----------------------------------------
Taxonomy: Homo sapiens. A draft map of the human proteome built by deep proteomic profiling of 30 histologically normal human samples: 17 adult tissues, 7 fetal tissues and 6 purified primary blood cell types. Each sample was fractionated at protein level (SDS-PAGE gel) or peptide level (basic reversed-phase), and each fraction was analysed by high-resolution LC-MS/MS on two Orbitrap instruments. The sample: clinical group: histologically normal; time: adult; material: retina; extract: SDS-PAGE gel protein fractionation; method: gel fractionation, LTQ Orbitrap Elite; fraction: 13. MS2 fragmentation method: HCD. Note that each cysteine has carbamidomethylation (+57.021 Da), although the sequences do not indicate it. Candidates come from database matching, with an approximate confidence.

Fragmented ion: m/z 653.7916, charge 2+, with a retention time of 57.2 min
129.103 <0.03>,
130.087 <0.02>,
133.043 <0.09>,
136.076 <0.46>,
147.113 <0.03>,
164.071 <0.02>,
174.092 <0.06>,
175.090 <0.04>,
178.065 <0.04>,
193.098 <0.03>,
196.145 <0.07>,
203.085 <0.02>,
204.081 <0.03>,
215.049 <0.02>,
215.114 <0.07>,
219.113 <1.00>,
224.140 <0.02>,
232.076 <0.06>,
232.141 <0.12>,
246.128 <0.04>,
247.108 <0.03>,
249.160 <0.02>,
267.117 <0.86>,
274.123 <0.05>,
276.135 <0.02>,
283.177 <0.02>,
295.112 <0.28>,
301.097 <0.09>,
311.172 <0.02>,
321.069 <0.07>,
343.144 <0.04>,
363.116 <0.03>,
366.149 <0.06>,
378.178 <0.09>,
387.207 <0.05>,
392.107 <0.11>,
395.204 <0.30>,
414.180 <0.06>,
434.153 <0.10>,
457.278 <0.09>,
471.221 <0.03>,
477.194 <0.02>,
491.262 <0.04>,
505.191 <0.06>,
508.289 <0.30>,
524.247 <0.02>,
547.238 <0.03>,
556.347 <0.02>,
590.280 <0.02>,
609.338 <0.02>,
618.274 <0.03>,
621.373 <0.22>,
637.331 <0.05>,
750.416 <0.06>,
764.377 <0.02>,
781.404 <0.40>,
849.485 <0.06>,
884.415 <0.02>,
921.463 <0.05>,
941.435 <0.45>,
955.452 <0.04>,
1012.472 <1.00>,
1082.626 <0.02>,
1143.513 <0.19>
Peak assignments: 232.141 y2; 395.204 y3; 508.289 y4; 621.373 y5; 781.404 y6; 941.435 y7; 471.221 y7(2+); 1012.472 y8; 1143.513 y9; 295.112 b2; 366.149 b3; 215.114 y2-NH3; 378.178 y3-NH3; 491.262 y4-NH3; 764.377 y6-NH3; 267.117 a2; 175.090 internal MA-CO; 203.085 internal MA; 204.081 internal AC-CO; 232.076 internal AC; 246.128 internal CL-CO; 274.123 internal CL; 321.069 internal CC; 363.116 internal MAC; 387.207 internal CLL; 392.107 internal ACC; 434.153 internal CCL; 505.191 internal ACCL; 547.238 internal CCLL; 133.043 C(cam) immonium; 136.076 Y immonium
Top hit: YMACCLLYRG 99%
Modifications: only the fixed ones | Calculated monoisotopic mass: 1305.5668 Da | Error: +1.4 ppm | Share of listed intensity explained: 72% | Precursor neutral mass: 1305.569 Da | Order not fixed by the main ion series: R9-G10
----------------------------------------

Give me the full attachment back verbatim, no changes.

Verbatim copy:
Taxonomy: Homo sapiens. A draft map of the human proteome built by deep proteomic profiling of 30 histologically normal human samples: 17 adult tissues, 7 fetal tissues and 6 purified primary blood cell types. Each sample was fractionated at protein level (SDS-PAGE gel) or peptide level (basic reversed-phase), and each fraction was analysed by high-resolution LC-MS/MS on two Orbitrap instruments. The sample: clinical group: histologically normal; time: adult; material: retina; extract: SDS-PAGE gel protein fractionation; method: gel fractionation, LTQ Orbitrap Elite; fraction: 13. MS2 fragmentation method: HCD. Note that each cysteine has carbamidomethylation (+57.021 Da), although the sequences do not indicate it. Candidates come from database matching, with an approximate confidence.

Fragmented ion: m/z 653.7916, charge 2+, with a retention time of 57.2 min
129.103 <0.03>,
130.087 <0.02>,
133.043 <0.09>,
136.076 <0.46>,
147.113 <0.03>,
164.071 <0.02>,
174.092 <0.06>,
175.090 <0.04>,
178.065 <0.04>,
193.098 <0.03>,
196.145 <0.07>,
203.085 <0.02>,
204.081 <0.03>,
215.049 <0.02>,
215.114 <0.07>,
219.113 <1.00>,
224.140 <0.02>,
232.076 <0.06>,
232.141 <0.12>,
246.128 <0.04>,
247.108 <0.03>,
249.160 <0.02>,
267.117 <0.86>,
274.123 <0.05>,
276.135 <0.02>,
283.177 <0.02>,
295.112 <0.28>,
301.097 <0.09>,
311.172 <0.02>,
321.069 <0.07>,
343.144 <0.04>,
363.116 <0.03>,
366.149 <0.06>,
378.178 <0.09>,
387.207 <0.05>,
392.107 <0.11>,
395.204 <0.30>,
414.180 <0.06>,
434.153 <0.10>,
457.278 <0.09>,
471.221 <0.03>,
477.194 <0.02>,
491.262 <0.04>,
505.191 <0.06>,
508.289 <0.30>,
524.247 <0.02>,
547.238 <0.03>,
556.347 <0.02>,
590.280 <0.02>,
609.338 <0.02>,
618.274 <0.03>,
621.373 <0.22>,
637.331 <0.05>,
750.416 <0.06>,
764.377 <0.02>,
781.404 <0.40>,
849.485 <0.06>,
884.415 <0.02>,
921.463 <0.05>,
941.435 <0.45>,
955.452 <0.04>,
1012.472 <1.00>,
1082.626 <0.02>,
1143.513 <0.19>
Peak assignments: 232.141 y2; 395.204 y3; 508.289 y4; 621.373 y5; 781.404 y6; 941.435 y7; 471.221 y7(2+); 1012.472 y8; 1143.513 y9; 295.112 b2; 366.149 b3; 215.114 y2-NH3; 378.178 y3-NH3; 491.262 y4-NH3; 764.377 y6-NH3; 267.117 a2; 175.090 internal MA-CO; 203.085 internal MA; 204.081 internal AC-CO; 232.076 internal AC; 246.128 internal CL-CO; 274.123 internal CL; 321.069 internal CC; 363.116 internal MAC; 387.207 internal CLL; 392.107 internal ACC; 434.153 internal CCL; 505.191 internal ACCL; 547.238 internal CCLL; 133.043 C(cam) immonium; 136.076 Y immonium
Top hit: YMACCLLYRG 99%
Modifications: only the fixed ones | Calculated monoisotopic mass: 1305.5668 Da | Error: +1.4 ppm | Share of listed intensity explained: 72% | Precursor neutral mass: 1305.569 Da | Order not fixed by the main ion series: R9-G10